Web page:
To understand the role of microglia in neurodegenerative conditions, we compared a published single-cell RNA sequencing dataset from the 5xFAD mouse model of Alzheimer’s disease to that of a controlled cortical impact model of TBI and their respective controls. We find that the microglia signature is relatively different between TBI and FAD as shown through the UMAP (Figure 1), though this is likely due to fundamental differences between the studies from which these data are derived, such as the age and sex of the mice, which might cause an inherent mismatch in gene expression. Further, the sequencing method also differs which might have further contributed to the difference: 5xFAD is sequenced through single-nuclei sequencing while the TBI model is sequenced through single-cell sequencing. These technical differences themselves lead to differential gene expression between these two studies, as evidenced by the comparison of WT and sham in Figure 1B. This means that the result obtained from the UMAP is potentially not representative of the similarities and differences between the two diseases, however, it further highlights that any results obtained from similarities would have more significance.
When looking at markers derived separately between TBI vs Sham and 5xFAD vs WT, there were only 4 genes in common — all genes attributed to the regulation of inflammatory response (Figure 2). All four genes belong to a group of markers of highly activated microglia (HAM) that in previous studies has been related to neuroinflammation in aged mice17. Further, three out of the four genes are DAM markers15. This fits with the already established literature on neuroinflammation in TBI and FAD. It is then likely that these 4 genes directly influence or play a major role in the signaling pathway producing inflammasomes like NLRP1, NLRP3, AIM2, and ASC speck activity. To further understand the roles of these four genes in these neurodegenerative conditions, microglial knockouts of these genes in mouse models can be informative.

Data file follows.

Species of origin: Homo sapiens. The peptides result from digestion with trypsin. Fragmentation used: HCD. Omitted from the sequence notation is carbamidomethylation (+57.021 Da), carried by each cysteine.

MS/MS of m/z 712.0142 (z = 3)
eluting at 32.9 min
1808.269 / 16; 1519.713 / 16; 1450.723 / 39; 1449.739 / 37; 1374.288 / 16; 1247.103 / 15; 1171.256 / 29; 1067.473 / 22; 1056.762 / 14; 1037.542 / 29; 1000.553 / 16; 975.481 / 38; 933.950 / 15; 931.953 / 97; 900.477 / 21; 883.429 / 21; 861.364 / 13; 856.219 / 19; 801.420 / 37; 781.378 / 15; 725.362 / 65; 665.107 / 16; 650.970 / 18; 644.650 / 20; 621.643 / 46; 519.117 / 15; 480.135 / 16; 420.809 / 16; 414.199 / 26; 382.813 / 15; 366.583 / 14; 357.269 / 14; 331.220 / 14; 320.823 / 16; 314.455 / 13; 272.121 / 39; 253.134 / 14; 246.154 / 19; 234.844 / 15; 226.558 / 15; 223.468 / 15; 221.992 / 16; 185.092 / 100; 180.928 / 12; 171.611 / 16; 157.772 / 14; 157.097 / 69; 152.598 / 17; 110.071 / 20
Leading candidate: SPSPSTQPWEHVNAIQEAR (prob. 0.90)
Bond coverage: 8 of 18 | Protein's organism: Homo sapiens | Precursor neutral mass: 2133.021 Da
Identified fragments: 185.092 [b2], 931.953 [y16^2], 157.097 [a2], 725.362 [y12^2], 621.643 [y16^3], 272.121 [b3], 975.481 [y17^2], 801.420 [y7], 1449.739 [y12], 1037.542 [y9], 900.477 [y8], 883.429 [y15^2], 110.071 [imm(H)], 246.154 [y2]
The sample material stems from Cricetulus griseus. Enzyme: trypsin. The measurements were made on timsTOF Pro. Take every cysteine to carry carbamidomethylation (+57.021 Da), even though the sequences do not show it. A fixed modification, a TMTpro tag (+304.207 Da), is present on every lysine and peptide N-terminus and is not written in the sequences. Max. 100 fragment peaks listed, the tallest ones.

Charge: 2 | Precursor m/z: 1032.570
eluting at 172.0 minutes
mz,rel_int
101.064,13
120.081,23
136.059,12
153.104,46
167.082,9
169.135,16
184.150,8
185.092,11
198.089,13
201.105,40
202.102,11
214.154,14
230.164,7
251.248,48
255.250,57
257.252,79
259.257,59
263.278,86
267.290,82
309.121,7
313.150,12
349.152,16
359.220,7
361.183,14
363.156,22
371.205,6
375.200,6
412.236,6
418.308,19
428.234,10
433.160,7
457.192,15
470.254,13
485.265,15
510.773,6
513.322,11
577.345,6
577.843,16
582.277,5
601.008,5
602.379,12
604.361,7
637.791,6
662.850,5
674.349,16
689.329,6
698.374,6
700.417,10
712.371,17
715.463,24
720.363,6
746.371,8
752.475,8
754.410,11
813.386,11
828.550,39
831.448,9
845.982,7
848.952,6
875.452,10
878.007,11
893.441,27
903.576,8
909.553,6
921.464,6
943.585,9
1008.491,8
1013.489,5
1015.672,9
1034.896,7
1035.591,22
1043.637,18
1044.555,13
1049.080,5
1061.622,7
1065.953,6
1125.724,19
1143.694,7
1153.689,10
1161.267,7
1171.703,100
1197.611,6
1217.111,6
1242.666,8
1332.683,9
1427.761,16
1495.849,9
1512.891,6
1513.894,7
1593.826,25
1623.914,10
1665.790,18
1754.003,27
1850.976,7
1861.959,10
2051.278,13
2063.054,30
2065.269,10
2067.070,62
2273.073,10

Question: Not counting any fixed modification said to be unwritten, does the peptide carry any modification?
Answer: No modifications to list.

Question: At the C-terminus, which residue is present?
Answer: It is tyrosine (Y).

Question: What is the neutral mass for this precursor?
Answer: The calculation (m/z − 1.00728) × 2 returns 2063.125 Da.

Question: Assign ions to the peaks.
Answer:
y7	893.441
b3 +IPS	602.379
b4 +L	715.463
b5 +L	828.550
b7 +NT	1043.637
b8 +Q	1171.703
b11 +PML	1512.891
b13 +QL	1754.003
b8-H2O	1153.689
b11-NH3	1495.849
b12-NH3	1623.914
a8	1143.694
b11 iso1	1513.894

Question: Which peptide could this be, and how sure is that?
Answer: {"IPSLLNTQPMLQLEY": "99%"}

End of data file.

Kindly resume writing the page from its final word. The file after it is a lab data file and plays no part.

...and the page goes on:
When looking at markers that were not shared between the datasets, we found that, though the majority of the gene markers are different, the same GO terms are still observed, for example, “neutrophil degranulation”. Also, there exist many terms with similar pathways or functions, for example, “regulation of leukocyte activation” and “myeloid leukocyte activation” (Figure 3). Indeed most of the terms are related to inflammation, highlighting the importance of inflammation in microglia, and indicating the overall importance of the inflammatory process in FAD and TBI pathology. This directs to the possibility of controlling inflammation as a potential therapeutic strategy. This may also indicate that drug treatments targeting these genes for neuroinflammation may be translatable across multiple diseases.
Although we have identified inflammation-related gene ontologies and shared genes, these findings require validation. More details will be needed to understand and trace the specific pathways involved in the microglial transcriptional profile of TBI and FAD.
Conclusion and Future Implications
In this study, we compared the microglial processes in TBI and FAD, hoping to find microglial signatures that may extend to neurodegeneration. By identifying markers of overlapping microglial populations in these two conditions, we identify potential therapeutic targets for multiple diseases. Further research on this topic will require more controls to identify more precise differences in the microglia characteristics. Furthermore, a more detailed look into the pathway of the markers of TBI and FAD is needed to further understand the precise difference between TBI and FAD. For example, a potential direction could be to knock out shared genes and observe phenotypical changes in both models. Another possibility is to introduce microglia from TBI and FAD to the alternative condition and observe phenotypical changes. In conclusion, we have identified the relevance of inflammation in both disease processes while indicating the difference in microglia signature.
Single-cell sequencing data GSE17543010 was used for TBI, and GSE14051014 was used for FAD. Data is processed using Seurat to filter out samples with high mitochondria percentages and a low number of expressions18. The data in the FAD sample was further processed to leave only leukocytes by looking at the gene expression of Csf1r and Trem2. The leukocyte-related clusters TBI and FAD samples were integrated separately to extract markers.
Data integration and differential expression analysis
TBI and FAD samples were then integrated to minimize the batch effect and to observe the similarities between TBI and FAD samples using scaledata, runPCA, runUMAP, FindNeighbors, and FindClustors The dimension reduction is observed using UMAP to visualize clustering and observe similarities between clusters. Relevant markers are found through FindAllMarkers with the test being Wilcoxon Rank Sum test, only.pos set to TRUE, min.pct set to 0.1, and logfc.threshold set to 0.25. Heatmaps were created using the Z-score of average expression across cells.
We identified the 500 most highly variable features in each dataset (FAD and TBI) to create a correlation heatmap. The function cor (CRAN) was used to compute a correlation score for each cluster, and each score was plotted in a heatmap from blue to red.
Gene Ontology analysis
Gene Ontology analysis was conducted using Metascape19 (http://metascape.org) to understand the function of upregulated genes.